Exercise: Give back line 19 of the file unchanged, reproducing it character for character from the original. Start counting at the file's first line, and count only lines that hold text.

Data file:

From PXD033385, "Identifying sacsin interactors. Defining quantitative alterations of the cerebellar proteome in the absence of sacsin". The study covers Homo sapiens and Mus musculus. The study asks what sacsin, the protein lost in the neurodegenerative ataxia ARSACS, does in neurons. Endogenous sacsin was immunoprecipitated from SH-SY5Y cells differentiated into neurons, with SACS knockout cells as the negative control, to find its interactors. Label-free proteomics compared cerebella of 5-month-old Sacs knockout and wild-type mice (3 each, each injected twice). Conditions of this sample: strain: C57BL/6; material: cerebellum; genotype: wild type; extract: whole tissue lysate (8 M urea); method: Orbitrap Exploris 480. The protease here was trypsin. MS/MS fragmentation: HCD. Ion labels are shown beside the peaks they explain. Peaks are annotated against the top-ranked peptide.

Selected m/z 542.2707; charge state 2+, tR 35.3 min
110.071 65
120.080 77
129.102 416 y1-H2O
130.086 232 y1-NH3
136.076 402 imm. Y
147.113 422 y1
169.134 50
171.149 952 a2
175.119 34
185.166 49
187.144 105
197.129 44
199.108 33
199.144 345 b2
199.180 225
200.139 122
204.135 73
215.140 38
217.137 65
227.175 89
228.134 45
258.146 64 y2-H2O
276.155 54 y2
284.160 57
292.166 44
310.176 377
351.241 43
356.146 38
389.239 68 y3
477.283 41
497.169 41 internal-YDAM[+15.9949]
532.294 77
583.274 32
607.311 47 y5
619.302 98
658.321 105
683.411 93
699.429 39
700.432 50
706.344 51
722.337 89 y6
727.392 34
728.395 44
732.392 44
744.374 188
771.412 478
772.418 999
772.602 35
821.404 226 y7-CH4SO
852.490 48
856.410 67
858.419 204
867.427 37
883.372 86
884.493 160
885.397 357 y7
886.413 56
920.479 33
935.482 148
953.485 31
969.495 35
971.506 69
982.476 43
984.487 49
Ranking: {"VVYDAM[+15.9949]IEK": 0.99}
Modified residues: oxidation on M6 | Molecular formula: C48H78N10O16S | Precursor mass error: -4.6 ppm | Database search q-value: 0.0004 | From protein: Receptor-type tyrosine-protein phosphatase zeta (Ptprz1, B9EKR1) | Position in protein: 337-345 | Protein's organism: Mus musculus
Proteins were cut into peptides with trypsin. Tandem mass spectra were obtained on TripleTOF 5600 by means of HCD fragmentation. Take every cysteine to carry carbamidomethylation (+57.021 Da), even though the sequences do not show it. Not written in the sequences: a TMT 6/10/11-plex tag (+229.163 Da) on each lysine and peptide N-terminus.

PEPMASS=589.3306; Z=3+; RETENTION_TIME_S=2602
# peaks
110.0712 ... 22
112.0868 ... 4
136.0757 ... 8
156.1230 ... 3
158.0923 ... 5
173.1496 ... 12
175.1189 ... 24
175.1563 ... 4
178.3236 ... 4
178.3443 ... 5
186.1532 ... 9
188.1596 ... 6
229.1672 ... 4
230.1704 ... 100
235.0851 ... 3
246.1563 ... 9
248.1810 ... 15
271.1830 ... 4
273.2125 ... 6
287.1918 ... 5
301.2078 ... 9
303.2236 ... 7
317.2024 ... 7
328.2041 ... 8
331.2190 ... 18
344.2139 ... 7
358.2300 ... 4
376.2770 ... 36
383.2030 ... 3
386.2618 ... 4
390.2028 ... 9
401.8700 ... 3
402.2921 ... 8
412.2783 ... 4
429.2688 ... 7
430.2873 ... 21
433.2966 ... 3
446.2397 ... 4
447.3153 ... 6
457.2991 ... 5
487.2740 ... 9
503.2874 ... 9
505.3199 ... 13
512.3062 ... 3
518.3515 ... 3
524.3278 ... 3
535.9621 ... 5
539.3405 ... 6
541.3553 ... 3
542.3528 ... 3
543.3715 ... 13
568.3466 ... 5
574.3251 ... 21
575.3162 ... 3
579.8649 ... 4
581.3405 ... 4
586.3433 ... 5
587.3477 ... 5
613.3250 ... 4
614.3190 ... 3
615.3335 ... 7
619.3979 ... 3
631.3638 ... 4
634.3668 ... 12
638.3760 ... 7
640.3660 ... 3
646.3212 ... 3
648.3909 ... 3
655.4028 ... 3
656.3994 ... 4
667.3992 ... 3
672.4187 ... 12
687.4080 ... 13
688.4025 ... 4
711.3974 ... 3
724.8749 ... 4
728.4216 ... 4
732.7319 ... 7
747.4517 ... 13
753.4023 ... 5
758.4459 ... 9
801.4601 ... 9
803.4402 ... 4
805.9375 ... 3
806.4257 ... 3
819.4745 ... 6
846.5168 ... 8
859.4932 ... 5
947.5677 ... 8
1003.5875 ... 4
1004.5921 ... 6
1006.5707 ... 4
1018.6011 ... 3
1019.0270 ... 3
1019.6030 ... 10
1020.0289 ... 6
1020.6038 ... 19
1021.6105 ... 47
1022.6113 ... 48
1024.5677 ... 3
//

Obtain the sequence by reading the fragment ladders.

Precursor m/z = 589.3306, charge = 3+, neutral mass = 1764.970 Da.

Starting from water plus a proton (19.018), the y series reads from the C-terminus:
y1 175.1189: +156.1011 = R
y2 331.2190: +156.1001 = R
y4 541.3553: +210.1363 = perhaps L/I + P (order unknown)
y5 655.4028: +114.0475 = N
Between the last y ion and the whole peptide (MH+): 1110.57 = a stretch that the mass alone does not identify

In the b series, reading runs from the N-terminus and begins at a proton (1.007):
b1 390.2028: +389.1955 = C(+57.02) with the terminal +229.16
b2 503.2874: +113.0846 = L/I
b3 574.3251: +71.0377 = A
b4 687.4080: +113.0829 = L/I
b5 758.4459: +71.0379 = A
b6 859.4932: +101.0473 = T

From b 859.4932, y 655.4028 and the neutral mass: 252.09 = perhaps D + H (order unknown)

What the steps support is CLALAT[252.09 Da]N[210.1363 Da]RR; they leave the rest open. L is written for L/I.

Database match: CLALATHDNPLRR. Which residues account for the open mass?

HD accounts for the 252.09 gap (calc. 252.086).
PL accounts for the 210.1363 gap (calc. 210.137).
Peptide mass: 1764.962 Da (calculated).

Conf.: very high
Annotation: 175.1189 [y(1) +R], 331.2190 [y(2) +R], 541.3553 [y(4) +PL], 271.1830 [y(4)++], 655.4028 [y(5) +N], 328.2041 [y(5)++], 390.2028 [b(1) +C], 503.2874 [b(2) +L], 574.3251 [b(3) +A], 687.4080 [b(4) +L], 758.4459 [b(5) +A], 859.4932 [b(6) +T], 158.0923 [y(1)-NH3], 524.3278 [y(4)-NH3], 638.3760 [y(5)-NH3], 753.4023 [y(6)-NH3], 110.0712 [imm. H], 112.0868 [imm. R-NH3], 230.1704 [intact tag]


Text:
204.135 73